harbor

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Related to harbors: Harbours

Harbor

As a noun, a haven, or a space of deep water so sheltered by the adjacent land and surroundings as to afford a safe anchorage for ships.

As a verb, to afford lodging to, to shelter, or to give a refuge to. To clandestinely shelter, succor, and protect improperly admitted Aliens. It may be aptly used to describe the furnishing of shelter, lodging, or food clandestinely or with concealment, and under certain circumstances may be equally applicable to those acts divested of any accompanying secrecy. Harboring a criminal is a crime under both federal and state statutes and a person who harbors a criminal is an Accessory after the fact.

harbor

verb afford sanctuary, aid, cache, care for, cloak, conceal, cover, defend, ensconce, give refuge, grant asylum, guard, haven, hide, insure, keep, keep out of sight, keep safe, keep secret, lodge, look after, maintain, protect, provide refuge, provide safety, provide sanctuary, quarter, safeguard, screen, seclude, secrete, shelter, shield, shroud, stow away, sustain, watch
Associated concepts: accessory after the fact, alienation of affections, assisting escape, harbor and secrete, harboring a criminal, harboring a fugitive, harboring an animal
See also: conceal, cover, foster, guard, haven, hide, house, lodge, lodging, nurture, preserve, protect, protection, refuge, screen, shelter

HARBOR. A place where ships may ride with safety; any navigable water protected by the surrounding country; a haven. (q.v.) It is public property. 1. Bouv. Inst. n. 435.

TO HARBOR, torts. To receive clandestinely or without lawful authority a person for the purpose of so concealing him that another having a right to the lawful custody of such person, shall be deprived of the same; for example, the harboring of a wife or an apprentice, in order to deprive the husband or the master of them; or in a less technical sense, it is the reception of persons improperly. 10 N. H. Rep. 247; 4 Scam. 498.
     2. The harboring of such persons will subject the harborer to an, action for the injury; but in order to put him completely in the wrong, a demand should be made for their restoration, for in cases where the harborer has not committed any other wrong than merely receiving the plaintiff's wife, child, or apprentice, he may be under no obligation to return them without a demand. 1 Chit. Pr. 564; Dane's Ab. Index, h.t.; 2 N. Car. Law Repos. 249; 5 How. U. S. Rep. 215, 227.

References in classic literature ?
As the Fuwalda passed through the narrow entrance to the harbor and out of sight behind a projecting point, Lady Alice threw her arms about Clayton's neck and burst into uncontrolled sobs.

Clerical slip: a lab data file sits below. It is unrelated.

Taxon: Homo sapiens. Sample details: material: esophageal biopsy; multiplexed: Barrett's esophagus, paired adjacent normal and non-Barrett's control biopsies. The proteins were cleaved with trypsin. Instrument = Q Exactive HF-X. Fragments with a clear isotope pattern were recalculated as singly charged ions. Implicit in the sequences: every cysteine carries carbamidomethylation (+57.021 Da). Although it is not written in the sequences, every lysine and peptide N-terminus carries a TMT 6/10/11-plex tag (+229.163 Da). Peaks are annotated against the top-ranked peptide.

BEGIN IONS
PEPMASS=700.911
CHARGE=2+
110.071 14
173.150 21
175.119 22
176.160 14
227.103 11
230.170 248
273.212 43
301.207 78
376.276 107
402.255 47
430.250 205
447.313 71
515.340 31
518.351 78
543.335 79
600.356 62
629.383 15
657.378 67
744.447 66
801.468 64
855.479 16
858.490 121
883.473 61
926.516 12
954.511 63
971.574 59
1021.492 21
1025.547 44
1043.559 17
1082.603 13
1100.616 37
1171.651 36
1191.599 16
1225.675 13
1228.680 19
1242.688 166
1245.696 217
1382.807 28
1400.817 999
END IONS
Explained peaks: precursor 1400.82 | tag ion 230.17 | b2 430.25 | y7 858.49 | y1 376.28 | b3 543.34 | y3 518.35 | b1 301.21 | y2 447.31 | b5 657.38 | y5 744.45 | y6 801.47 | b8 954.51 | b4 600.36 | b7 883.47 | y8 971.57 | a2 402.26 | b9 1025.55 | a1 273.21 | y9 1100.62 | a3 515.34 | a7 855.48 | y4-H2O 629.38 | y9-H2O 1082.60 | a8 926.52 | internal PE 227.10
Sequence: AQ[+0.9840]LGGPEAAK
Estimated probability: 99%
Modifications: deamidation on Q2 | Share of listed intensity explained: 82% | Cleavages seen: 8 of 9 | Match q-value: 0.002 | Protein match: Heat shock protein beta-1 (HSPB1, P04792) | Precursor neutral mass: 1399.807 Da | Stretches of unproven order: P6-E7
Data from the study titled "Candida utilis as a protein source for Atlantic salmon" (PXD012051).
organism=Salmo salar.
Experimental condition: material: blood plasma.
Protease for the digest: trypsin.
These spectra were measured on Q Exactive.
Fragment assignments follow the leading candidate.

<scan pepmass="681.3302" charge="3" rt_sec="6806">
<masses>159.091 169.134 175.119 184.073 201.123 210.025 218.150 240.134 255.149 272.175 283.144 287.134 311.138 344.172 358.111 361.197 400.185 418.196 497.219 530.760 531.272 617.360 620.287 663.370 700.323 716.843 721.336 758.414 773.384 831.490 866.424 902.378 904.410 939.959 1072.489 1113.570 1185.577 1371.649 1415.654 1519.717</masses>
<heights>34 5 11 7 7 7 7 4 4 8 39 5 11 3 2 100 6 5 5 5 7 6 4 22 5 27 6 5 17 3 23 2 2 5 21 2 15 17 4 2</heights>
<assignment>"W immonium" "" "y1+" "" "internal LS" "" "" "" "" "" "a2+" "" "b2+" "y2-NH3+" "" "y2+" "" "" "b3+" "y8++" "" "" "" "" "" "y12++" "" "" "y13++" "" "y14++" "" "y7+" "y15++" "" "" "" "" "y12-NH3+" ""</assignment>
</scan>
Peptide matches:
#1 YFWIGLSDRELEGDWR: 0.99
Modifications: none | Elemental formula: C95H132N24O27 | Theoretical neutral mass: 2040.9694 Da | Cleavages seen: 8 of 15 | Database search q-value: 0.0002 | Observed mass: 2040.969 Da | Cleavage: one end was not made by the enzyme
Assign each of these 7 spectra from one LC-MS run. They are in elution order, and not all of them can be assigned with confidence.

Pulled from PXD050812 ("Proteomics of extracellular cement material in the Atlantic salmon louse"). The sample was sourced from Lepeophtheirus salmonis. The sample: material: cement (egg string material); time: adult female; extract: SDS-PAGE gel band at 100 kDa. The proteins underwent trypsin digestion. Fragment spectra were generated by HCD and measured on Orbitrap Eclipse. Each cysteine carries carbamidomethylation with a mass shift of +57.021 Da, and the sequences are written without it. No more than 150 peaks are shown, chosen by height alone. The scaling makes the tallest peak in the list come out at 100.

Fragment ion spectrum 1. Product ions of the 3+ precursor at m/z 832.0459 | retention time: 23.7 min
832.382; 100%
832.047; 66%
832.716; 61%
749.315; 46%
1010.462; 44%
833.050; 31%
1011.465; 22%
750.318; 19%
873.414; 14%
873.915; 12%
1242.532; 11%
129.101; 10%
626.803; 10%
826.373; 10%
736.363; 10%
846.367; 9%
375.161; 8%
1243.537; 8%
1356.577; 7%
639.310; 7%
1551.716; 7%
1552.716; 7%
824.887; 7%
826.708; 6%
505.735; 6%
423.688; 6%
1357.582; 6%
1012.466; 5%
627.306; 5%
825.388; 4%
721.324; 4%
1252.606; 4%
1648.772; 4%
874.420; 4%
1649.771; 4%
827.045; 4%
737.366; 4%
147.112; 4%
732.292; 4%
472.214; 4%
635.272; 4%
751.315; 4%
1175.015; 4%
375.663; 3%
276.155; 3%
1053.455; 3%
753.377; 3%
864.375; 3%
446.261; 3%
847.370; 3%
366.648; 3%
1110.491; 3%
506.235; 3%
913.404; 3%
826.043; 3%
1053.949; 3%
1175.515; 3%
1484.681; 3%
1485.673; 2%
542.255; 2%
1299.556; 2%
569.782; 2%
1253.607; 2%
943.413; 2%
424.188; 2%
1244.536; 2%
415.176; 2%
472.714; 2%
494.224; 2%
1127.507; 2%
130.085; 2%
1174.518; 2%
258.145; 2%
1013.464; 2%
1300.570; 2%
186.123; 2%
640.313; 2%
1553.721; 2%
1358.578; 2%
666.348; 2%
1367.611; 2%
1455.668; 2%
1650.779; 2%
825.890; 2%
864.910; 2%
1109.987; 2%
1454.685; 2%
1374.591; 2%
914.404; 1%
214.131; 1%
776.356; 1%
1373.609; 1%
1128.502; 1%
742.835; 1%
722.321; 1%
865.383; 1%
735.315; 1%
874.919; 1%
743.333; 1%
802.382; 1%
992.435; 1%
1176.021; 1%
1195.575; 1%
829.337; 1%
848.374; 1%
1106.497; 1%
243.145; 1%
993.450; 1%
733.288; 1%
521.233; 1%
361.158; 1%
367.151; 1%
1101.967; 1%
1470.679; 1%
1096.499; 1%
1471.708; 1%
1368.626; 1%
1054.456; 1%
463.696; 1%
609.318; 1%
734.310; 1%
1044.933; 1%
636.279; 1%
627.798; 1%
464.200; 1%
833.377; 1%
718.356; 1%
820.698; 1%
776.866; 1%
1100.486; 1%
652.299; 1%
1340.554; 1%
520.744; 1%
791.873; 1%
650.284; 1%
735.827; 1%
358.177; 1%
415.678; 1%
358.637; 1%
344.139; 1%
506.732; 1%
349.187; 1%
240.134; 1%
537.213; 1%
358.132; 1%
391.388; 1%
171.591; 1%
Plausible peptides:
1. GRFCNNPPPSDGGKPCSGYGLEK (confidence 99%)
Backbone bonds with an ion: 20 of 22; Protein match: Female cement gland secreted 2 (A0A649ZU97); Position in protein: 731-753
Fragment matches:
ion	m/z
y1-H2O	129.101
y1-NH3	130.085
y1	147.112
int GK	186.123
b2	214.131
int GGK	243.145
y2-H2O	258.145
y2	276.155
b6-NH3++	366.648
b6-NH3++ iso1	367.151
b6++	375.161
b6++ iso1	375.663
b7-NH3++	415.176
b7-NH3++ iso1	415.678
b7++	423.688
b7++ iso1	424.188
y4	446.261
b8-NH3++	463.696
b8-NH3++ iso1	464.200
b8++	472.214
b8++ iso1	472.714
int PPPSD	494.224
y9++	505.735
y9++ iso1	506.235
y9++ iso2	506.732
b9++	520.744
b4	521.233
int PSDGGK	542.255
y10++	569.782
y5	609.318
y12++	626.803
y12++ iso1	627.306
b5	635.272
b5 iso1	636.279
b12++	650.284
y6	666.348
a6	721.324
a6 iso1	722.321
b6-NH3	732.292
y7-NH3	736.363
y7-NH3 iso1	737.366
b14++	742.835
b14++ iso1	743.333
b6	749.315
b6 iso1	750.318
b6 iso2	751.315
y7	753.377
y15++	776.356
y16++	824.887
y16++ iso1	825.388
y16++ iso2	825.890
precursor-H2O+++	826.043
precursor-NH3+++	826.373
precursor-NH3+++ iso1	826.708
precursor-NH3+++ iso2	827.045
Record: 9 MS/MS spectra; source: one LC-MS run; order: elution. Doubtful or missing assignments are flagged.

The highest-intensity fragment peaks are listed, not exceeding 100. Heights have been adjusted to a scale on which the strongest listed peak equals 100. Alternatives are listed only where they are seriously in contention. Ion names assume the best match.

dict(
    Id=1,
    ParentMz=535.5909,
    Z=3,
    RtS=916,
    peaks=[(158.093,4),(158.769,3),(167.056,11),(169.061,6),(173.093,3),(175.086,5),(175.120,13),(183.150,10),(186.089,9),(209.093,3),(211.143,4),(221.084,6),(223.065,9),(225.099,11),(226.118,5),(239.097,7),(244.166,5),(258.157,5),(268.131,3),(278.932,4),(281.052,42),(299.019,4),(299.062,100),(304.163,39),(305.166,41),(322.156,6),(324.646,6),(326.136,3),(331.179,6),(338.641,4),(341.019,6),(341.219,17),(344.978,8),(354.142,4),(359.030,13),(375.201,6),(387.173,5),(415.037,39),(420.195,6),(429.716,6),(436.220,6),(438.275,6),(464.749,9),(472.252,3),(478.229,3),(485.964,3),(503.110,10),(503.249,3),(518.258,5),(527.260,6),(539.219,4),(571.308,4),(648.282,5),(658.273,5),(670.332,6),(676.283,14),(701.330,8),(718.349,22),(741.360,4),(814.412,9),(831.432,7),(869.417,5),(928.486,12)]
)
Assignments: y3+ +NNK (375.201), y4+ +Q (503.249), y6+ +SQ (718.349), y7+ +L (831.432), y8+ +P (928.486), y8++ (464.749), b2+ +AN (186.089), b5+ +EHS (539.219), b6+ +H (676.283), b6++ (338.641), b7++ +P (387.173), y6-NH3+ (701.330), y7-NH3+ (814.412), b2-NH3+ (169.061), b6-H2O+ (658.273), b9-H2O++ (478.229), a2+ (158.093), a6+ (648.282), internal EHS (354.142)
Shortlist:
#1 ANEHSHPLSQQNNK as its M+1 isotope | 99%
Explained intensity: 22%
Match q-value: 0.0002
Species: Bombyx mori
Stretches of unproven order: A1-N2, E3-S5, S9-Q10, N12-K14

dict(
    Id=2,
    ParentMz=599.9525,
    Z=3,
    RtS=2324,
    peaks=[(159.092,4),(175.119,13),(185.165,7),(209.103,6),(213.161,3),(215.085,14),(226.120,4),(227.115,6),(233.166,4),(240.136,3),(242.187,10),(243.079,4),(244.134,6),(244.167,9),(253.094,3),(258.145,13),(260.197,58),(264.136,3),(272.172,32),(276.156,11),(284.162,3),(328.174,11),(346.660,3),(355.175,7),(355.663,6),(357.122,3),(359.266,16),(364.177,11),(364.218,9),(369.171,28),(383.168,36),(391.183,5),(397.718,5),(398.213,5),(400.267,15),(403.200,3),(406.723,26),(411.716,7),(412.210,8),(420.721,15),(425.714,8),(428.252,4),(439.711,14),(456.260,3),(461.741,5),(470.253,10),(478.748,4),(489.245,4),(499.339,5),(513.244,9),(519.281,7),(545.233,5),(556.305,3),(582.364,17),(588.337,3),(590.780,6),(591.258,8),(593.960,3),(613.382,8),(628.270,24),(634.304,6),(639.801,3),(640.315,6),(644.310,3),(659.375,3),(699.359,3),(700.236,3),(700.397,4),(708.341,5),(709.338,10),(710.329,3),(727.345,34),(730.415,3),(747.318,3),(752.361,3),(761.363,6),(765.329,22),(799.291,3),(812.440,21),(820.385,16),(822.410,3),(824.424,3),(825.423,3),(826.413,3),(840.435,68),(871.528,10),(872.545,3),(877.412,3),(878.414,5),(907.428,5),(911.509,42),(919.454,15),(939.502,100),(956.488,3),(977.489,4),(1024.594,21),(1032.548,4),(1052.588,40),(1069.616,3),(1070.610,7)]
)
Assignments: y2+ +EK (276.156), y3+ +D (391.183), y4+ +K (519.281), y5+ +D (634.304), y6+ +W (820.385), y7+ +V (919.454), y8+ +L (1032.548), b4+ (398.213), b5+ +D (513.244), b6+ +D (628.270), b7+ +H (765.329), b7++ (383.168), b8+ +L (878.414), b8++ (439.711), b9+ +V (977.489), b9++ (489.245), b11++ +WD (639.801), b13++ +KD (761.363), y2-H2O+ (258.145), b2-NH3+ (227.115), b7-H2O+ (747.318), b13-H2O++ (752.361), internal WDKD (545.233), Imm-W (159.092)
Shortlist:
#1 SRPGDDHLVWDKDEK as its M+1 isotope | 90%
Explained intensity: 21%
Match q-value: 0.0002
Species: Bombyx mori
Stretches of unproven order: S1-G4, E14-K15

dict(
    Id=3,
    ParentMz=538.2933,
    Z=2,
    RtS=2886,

It took us three weeks to build all the houses, which we constructed close by a cold spring some two miles from the harbor.
The pirates were skimming rapidly across the smooth waters of the harbor, answering Sing's harmless shots with yells of derision and wild, savage war cries.
Coulson washed his face and hands in the smoking room lavatory, and was so far recovered, even, as to be able to drink a cup of coffee before they reached the harbor.
There's a splendid living room with a fireplace in it downstairs, and a dining room that looks out on the harbor, and a little room that will do for my office.
Tenders are invited for Management and Operation of Chicago Park District Harbor System
will invest abroad, especially in docks of second-tier harbors in mainland China and Southeast Asia, so as to create shipment volume for the four harbors, especially Kaohsiung Harbor.
I understand that the weakness-metaphor harbors for Caputo a theological event, an event in whose importance I am a true believer: that of the deconstruction of the divine omnipotence in favor--not of a no god, a dead god, but of a possibly better one--a more believable, more worthy, indeed more biblically and existentially resonant divinity.
Individuals are also provided with a safe harbor to calculate the value of their personal belongings immediately before a 2005 hurricane, to determine a loss.
Although archaeologists knew much about the two cities and Phoenician civilization, they have long debated the sizes and locations of the ancient harbors, says Christophe Morhange, a geoarchaeologist at the National Center for Scientific Research in Aix-en-Provence, France.
Ever wonder as your party boat putters out of the harbor for an hours-long run to the fishing grounds what it would be like to toss a line right there in port?
One of the most controversial of the safe harbors was the provision relating to investment interests.